Singing a book makes the words come to life.  Well, music and singing makes life come alive.  I sing at school all the time, and rarely is it structured.  The playground and the bathroom have been the best places to sing, because it just happens.  A look, a hug, a sad face… that is a recipe for singing.  It doesn’t matter what I sing, it only matters that I sing.

Music is a stimulant to the brain.  Movement is a stimulant to the brain.  Put the two together, and children learn!  It was only natural that I pulled out the autoharp to sing “This Land is Your Land” after our book mending and singing.  With the autoharp we stood, belted out the song, moved and jumped.  It was a good thing.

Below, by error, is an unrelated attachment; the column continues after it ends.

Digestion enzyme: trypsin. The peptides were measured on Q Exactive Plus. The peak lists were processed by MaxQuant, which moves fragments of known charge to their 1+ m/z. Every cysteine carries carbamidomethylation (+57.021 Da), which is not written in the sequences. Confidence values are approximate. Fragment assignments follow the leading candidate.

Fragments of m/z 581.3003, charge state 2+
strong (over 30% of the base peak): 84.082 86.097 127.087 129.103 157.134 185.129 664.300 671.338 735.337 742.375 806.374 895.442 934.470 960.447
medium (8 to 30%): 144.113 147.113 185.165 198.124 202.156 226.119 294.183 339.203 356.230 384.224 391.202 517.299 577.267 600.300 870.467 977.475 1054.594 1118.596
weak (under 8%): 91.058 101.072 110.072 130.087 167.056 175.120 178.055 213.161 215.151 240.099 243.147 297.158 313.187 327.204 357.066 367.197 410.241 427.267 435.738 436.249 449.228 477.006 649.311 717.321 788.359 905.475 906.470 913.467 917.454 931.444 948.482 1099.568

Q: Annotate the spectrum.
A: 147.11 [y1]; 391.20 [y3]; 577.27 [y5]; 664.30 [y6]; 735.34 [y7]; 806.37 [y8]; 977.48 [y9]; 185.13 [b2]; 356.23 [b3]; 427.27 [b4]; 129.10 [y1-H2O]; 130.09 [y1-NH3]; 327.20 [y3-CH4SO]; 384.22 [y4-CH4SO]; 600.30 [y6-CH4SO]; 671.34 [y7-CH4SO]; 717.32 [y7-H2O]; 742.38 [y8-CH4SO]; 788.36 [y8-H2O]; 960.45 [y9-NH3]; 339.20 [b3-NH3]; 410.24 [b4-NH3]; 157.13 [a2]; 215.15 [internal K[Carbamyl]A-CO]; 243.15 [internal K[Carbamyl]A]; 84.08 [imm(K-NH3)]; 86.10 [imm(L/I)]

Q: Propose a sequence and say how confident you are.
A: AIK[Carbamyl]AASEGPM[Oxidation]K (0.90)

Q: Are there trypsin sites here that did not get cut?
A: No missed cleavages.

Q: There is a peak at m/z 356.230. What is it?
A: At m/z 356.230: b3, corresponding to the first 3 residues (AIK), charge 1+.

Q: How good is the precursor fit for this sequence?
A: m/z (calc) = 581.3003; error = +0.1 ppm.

Read with no boundaries and stop at every word or moment.  Sing with no agenda and stop to rhyme or be funny, or to help a child.

Jennie

About Jennie

I have been teaching preschool for over thirty years. This is my passion. I believe that children have a voice, and that is the catalyst to enhance or even change the learning experience. Emergent curriculum opens young minds. It's the little things that happen in the classroom that are most important and exciting. That's what I write about. I am highlighted in the the new edition of Jim Trelease's bestselling book, "The Read-Aloud Handbook" because of my reading to children. My class has designed quilts that hang as permanent displays at both the National Liberty Museum in Philadelphia, and the Fisher House at the Boston VA Hospital.
This entry was posted in books, Early Education, music, picture books, reading aloud, Singing, Teaching young children and tagged , , , , , , . Bookmark the permalink.

71 Responses to Always Go With The Flow- Books and Singing

  1. frenchc1955 says: